“It was the best of times, it was the worst of times.” Said by Dickens many years ago but with eerie relevance to our current situation.
The global pandemic is itself an overwhelming health tragedy. Moreover, it has laid bare so many other local, national, and global issues that have been simmering beneath the surface. To name but a few: health systems that treat the sick—if they can afford it—rather than social systems that maintain and promote health; online communities that replace a sense of local community, but lead to isolation, loneliness, and associated mental health impacts; food systems that embrace mass-grown, cheap, convenient, often carbon-intensive, and always-available products, with local producers, biodiversity, climate stability, and sometimes even nutrition suffering.
It sounds like the worst of times.
So what makes it the best of times?
For some, the pandemic has allowed a moments’ pause. Those of us in the UK have clapped for a health system—and the people who comprise it—which is blind to wealth. Communities rallied around those vulnerable or being shielded with some talking to neighbours for the first time. Local food suppliers became heroes and saviours, and supermarket workers became essential workers, valued for their contribution to our daily survival. But these “best of times” moments feel fleeting, and are fading, as they were always going to, as the economic impact of the pandemic starts to emerge, augmenting the already unequal societies and communities, who have never overcome the disadvantages of poverty, race, country of birth, or access to resources: more bubbles simmering beneath the surface that were always going to break through, at some point.
And into this maelstrom, we see a generation of young adults taking their places at university, many for the first time. And I hear those in my generation saying, “I feel so sorry for students starting university during Covid—their experience will be completely different.”
Do I feel sorry for these young adults?
Yes, and also no.
I suspect these comments are linked to regrets that these young adults won’t experience the quintessential university “freshers” week and first year of socialising, drinking, experimenting with new identities, and new relationships. But this already wasn’t the experience of so many for whom university was—and is—a serious opportunity to make a better life for themselves and their families. Individuals for whom education is a gateway to a better future, rather than a venue for socialising and drinking. That issue of a better future, I’ll come back to.
But also, this is not the first—and certainly won’t be the last—generation of students to start university in times of great societal upheaval. Here at the University of Edinburgh we talk about this not being our first plague, as we work to maintain access to university education for all, made possible for the first time in history, because of the technology we can leverage. In the 1600s, a number of universities closed due to plague, and students were sent home with just books to read and questions to think about. And while Newton may have used the time productively, how many other students struggled without formal instruction? But we don’t even have to look that far into history.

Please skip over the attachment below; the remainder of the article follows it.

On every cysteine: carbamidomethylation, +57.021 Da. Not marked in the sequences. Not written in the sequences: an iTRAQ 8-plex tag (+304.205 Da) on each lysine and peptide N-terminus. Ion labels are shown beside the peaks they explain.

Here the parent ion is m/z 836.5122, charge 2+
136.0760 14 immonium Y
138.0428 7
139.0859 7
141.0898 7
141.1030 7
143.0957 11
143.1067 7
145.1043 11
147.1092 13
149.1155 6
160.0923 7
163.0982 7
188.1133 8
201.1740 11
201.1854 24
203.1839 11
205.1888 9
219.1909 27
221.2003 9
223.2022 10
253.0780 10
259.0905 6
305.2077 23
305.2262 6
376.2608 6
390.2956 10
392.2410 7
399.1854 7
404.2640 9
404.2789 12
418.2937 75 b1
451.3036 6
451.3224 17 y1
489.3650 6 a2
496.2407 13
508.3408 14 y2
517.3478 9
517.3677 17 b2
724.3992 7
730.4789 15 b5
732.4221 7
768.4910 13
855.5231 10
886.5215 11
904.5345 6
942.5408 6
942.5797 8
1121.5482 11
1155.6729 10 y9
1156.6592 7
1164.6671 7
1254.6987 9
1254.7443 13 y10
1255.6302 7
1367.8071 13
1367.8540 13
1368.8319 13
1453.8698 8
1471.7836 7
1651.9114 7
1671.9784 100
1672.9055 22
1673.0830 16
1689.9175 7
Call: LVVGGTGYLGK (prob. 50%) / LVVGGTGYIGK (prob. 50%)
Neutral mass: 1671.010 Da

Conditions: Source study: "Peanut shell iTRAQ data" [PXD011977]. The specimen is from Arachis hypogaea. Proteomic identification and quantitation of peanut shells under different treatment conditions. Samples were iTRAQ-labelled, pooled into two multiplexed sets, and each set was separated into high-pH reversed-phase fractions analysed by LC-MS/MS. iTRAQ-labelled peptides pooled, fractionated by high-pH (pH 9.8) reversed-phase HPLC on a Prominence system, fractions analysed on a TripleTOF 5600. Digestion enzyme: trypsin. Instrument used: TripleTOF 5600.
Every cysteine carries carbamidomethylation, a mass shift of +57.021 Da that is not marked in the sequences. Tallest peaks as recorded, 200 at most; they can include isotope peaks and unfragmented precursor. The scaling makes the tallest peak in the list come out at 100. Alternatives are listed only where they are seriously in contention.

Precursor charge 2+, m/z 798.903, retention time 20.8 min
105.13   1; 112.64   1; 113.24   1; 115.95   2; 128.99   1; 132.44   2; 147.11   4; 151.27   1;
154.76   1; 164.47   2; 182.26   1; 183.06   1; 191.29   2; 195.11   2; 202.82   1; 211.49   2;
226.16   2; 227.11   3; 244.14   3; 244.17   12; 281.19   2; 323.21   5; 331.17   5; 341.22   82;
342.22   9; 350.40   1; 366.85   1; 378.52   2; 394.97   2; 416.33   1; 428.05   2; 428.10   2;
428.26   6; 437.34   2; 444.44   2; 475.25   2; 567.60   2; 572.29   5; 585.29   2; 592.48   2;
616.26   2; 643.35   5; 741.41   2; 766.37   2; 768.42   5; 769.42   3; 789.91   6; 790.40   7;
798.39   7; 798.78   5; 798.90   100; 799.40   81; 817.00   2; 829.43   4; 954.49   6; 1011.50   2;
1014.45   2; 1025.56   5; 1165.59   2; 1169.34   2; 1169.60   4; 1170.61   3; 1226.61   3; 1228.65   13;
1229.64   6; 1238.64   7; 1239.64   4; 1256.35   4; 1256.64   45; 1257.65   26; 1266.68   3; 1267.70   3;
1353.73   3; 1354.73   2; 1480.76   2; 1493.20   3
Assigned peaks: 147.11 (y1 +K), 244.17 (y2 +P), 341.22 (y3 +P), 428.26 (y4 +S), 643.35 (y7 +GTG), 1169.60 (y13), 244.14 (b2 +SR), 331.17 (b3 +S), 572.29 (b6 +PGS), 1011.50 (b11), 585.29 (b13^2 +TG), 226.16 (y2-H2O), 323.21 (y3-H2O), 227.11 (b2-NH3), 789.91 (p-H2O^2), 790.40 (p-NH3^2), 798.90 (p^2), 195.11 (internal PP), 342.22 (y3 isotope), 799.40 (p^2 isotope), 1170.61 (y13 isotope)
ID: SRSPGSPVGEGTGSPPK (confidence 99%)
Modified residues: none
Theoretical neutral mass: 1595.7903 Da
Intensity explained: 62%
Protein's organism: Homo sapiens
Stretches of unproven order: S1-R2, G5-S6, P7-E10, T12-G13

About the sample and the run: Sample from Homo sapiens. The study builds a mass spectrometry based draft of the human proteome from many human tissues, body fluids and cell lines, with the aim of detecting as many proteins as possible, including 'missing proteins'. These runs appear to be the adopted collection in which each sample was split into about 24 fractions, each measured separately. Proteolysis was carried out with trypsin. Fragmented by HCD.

At the moment I’m reading about The Philosopher Queens (Buxton and Whiting, 2020) Iris Murdoch, Mary Midgely, Philippa Foot, Mary Warnock, and Elizabeth Anscombe who were given the opportunity to study—and come of age—as philosophy students in the 1940s because so many of the young men were away at war—and many never returned. A tainted silver lining of the “golden age of female philosophy” (Buxton and Whiting, 2020, p. 105) made possible by a continent ripped apart, mass genocide based on race and religion, and a generation of young men never to return to their homes.
Even more recently, my own Australian father remembers vividly the moment his date of birth, 11 January, was literally pulled from a barrel, and all men born on that day 18 years previously won the dubious prize of being conscripted to fight in a war he knew nothing about, against an enemy he didn’t understand, in a country he had barely heard of: Vietnam. Given a temporary reprieve because he had a scholarship to attend university—the first in his family ever to do so—he watched as his school mates were shipped out. He studied his whole degree with a black cloud over him: once his degree was awarded, if he passed his army medical, it may all be for nothing if he was dropped with a machine gun into a jungle. He remembers attending that medical, surrounded by young men inducing vomiting to try to be deemed medically unfit, while his own terrible eyesight was literally what saved his life. And as he left that hall, he passed other young men walking, hand in hand, up to the army officers and turning to each other to share a kiss. Another tainted silver lining: being ostracised from society simply because of who you loved but using that as a shield to be deemed unworthy for army service.